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Learning To Fly In A Light Sport Aircraft

Oshkosh Updates 2014
Swayne Martin And His Tecnam Eaglet Swayne Martin

Many people are surprised to learn that you can train for your private pilot's certificate in a light sport aircraft (LSA). In fact, that is how I personally completed my training! On the contrary, you cannot train for a sport pilot certificate in anything other than a LSA.

This is how the FAA defines all light sport aircraft:

LSA Definition Swayne Martin

During the majority of my flight training, I flew in either a Tecnam P2002 Sierra or Tecnam P92 Eaglet. While my school has both Cessna 172s and Tecnams, I chose the LSA because it was slightly less expensive for training. Since the only LSA aircraft I've flown have been Tecnams, I'll speak from my personal experience in those aircraft, but can't speak for any other brands. At the same time though, many characteristics of the Tecnam aircraft will apply numerous other light sport aircraft.

The pros and cons of training in a LSA for your private certificate are easily noticeable. In general, I had a great experience flying the LSAs at my school. They're all very new, clean, and operate using the latest engine and electronic technology. On the contrary, the Cessna 172s use the same technology that was prevalent 40+ years ago! There are benefits in training in either aircraft.

To compare the physical and mechanical characteristics of the Cessna 172 Skyhawk vs. the Tecnam P92 Eaglet, check out our infographic comparison:

Primary Cessna Tecnam v2

On the "pros" side, both the Tecnam Sierra and Eaglet are modern and sleek, equipped at my school with a partial glass cockpit. Each aircraft has two seats, with a stick configuration. They're extremely light and nimble. Considering how responsive the aircraft is, it truly feels like you're flying a sports car in the sky. The P92 has a modern Rotax 912 engine, which requires no priming, and in my specific aircraft, has no carburetor heat. In that respect, it is a little less complex than the older Cessna Lycoming engines.

As for the "cons" of training in the LSA, their light weight can be a hindrance in and of itself. Crosswind performance isn't great, and you truly feel every bump on a rough-air day. On days with moderate turbulence, when you'd be fine flying a C172, you might not want to be thrown around the sky in your LSA. In addition, many experienced pilots see the automation and prevalent technology found in newer LSAs to be lowering basic pilot knowledge and skills. But that, in large part, is a matter of opinion and isn't really measurable.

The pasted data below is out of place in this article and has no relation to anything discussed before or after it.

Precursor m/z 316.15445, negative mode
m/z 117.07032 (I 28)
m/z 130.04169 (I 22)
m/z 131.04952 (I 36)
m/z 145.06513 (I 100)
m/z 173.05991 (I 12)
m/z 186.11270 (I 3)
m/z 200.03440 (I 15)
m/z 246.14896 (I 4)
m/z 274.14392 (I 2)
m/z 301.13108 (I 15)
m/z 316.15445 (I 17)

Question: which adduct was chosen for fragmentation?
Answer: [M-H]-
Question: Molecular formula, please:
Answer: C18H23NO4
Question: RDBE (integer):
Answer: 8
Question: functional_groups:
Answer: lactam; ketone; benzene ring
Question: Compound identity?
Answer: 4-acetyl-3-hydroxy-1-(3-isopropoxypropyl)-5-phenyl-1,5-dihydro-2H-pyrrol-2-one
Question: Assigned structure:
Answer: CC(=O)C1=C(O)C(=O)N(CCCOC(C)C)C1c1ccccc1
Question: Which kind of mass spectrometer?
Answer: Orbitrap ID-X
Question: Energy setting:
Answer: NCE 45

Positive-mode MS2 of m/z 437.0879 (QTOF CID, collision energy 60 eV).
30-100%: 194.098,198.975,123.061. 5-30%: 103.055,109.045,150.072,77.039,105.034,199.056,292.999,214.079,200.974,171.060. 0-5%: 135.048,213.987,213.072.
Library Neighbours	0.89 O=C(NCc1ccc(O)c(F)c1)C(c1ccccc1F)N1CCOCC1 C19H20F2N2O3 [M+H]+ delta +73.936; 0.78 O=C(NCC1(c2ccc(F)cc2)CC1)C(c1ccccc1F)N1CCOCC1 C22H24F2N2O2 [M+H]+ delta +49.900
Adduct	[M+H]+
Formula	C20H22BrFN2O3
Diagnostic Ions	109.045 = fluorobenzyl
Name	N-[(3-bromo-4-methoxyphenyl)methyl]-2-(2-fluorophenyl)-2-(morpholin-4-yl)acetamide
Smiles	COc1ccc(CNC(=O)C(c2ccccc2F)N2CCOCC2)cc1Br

Swayne Flying The Eaglet Swayne Martin

As for the Cessna 172, they're larger and heavier, faster, and can carry 4 people. They can be found at nearly every airport around the country, so you'll have no problem finding one to rent on vacation! Since they're heavier, the crosswind and rough-air performance is better. They have a higher sink rate than the glider-like performance of many LSAs. "Cons" of flying the C172 include flying often older aircraft. You'll commonly find technology that is more 1960's-esque than anything you'd ever see in a LSA. The older technology makes things more complex in starting, running, and monitoring the engine as well. While things are a little more complex, it can be extremely beneficial to really dive into depth in understanding what makes your aircraft "tick."

Once I received my private certificate, I quickly made the transition to flying the Cessna 172 for the majority of my flight time. I wanted to fly something a little larger and faster, that could carry more people, and could handle rough air better. I miss the newer technology found in the Tecnam, but I am happy to be flying an aircraft that I'll be able to easily find all around the country.

CessnaSunset jokerswild1963

As for the transition itself, it wasn't too challenging, but did require some work. There are certain things you have to get used to in a normal or utility category aircraft, including: a higher sink rate, more weight, less-responsiveness, etc., but it's nothing to sweat over. If you decide to train in a LSA for your certificate, you'll turn out just fine, trust me! But I do highly recommend that you become more familiar with larger, more common aircraft once you've received your private certificate.

No single way of getting your private is the "right way." Like everything in aviation, you can climb the mountain via many different paths. Just remember to enjoy the ride!

Swayne Martin

Swayne is an editor at Boldmethod, certified flight instructor, and an Embraer 145 First Officer for a regional airline. He graduated as an aviation major from the University of North Dakota in 2018, holds a PIC Type Rating for Cessna Citation Jets (CE-525), and is a former pilot for Mokulele Airlines. He's the author of articles, quizzes and lists on Boldmethod every week. You can reach Swayne at swayne@boldmethod.com, and follow his flying adventures on his YouTube Channel.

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